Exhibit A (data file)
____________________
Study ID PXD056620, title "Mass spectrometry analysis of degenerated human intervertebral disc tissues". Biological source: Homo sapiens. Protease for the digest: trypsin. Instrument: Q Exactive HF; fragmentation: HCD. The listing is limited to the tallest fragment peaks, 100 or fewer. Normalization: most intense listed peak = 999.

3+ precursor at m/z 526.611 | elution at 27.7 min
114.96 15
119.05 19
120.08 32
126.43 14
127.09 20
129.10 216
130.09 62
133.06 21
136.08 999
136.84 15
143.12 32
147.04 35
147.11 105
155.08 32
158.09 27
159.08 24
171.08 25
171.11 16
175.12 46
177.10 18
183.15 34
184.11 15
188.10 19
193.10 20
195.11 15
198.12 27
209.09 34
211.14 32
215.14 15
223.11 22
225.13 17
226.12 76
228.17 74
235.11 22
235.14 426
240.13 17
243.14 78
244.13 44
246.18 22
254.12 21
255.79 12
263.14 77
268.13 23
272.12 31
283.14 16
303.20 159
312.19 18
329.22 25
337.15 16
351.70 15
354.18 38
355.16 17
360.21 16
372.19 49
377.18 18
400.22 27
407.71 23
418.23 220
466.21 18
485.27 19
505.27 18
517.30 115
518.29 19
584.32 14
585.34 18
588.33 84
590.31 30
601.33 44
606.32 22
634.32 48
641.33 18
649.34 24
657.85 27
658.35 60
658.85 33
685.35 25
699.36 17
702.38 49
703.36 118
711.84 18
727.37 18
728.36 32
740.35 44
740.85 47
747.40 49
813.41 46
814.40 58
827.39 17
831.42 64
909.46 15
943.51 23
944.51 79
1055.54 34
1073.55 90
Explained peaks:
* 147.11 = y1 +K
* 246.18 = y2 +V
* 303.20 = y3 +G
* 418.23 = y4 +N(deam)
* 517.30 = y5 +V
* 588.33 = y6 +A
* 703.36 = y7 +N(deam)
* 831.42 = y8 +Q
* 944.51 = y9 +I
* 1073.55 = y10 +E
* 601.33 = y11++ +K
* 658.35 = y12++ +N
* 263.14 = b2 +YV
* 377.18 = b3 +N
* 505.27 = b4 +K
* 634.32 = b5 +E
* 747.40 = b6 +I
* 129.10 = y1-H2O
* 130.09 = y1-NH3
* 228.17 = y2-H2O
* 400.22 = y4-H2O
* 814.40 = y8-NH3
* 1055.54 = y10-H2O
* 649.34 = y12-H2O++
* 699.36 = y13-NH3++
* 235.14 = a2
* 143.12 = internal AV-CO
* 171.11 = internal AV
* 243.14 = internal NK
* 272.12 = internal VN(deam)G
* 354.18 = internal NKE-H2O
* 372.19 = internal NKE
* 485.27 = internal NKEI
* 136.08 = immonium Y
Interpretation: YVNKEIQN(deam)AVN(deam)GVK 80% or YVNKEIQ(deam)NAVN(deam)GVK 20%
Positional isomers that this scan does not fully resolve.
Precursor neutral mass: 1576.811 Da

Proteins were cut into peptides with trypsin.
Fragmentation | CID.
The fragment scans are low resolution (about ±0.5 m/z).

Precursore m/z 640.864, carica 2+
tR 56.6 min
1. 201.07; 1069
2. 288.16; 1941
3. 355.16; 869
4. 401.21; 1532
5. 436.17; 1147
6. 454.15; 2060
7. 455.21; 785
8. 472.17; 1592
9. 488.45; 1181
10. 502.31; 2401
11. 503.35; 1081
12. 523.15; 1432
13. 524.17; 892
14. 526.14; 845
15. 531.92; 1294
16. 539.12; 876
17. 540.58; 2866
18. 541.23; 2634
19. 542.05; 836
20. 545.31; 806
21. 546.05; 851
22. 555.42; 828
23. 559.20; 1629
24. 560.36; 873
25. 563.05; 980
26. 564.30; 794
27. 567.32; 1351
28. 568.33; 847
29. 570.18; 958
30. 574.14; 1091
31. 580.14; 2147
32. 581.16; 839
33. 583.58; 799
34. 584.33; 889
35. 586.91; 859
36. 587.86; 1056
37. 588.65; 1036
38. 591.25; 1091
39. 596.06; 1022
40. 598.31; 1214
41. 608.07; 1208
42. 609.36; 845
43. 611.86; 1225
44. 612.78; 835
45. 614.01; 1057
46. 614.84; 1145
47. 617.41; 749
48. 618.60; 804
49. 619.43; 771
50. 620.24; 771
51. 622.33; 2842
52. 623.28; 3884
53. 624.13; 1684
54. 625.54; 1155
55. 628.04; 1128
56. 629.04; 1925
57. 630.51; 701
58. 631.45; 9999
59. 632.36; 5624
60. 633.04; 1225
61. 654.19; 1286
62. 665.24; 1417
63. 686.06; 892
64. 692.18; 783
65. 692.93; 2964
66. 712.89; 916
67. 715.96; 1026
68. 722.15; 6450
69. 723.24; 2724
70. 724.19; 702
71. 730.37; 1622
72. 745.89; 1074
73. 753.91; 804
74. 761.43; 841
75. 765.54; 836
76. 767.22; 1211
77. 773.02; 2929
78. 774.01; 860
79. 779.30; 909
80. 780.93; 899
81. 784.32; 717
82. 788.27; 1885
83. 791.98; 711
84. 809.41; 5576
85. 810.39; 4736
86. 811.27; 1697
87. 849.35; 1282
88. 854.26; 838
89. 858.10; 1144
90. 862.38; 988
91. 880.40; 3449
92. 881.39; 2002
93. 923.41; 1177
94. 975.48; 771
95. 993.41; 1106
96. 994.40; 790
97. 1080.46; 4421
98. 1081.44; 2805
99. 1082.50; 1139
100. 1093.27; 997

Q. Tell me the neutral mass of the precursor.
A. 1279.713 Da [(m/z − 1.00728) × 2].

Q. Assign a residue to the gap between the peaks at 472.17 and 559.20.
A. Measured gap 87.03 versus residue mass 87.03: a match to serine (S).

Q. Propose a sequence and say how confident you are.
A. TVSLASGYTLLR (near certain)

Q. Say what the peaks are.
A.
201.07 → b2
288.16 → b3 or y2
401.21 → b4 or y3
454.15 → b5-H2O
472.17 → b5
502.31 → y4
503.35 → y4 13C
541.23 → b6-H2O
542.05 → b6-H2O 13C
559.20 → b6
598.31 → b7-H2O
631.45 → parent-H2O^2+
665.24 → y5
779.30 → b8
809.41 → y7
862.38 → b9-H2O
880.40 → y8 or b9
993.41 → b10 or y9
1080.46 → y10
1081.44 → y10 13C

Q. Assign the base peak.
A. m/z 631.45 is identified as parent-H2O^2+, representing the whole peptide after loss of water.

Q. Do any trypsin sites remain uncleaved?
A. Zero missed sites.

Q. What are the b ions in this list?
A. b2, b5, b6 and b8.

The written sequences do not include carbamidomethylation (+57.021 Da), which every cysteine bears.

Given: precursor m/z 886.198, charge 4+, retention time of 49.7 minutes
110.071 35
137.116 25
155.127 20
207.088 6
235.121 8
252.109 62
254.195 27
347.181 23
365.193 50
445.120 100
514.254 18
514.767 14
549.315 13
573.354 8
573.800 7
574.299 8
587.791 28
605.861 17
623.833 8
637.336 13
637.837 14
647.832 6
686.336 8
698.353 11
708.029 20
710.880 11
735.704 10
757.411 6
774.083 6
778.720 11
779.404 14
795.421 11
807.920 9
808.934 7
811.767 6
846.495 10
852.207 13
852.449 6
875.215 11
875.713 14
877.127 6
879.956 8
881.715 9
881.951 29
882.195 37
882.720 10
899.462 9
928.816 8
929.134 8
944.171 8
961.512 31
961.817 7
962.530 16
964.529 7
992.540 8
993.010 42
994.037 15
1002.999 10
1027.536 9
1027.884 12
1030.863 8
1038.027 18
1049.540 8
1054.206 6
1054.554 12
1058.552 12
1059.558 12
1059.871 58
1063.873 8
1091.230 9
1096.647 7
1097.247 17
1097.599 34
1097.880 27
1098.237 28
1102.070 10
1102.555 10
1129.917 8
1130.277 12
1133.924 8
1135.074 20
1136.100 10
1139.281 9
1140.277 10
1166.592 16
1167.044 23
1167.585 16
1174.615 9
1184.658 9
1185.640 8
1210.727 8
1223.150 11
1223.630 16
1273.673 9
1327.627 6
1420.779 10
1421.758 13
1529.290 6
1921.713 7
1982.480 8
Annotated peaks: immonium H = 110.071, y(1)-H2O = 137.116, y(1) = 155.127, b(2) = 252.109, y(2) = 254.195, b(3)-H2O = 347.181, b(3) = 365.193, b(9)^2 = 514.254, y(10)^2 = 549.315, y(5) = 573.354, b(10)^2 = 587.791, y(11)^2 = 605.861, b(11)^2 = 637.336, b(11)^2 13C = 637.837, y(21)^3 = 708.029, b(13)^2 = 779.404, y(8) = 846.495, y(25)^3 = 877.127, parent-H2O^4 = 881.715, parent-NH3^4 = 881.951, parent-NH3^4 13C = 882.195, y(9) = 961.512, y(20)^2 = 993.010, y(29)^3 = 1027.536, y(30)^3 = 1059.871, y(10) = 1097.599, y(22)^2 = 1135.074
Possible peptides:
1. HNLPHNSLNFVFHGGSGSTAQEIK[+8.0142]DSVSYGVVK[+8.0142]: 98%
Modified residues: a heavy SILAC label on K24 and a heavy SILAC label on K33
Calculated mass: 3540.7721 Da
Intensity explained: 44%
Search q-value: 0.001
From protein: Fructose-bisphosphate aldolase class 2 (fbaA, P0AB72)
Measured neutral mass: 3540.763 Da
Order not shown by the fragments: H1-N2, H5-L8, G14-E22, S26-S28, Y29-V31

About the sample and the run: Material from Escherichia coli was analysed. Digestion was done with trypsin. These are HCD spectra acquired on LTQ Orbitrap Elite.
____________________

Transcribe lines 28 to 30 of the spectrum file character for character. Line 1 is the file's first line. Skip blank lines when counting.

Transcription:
198.12 27
209.09 34
211.14 32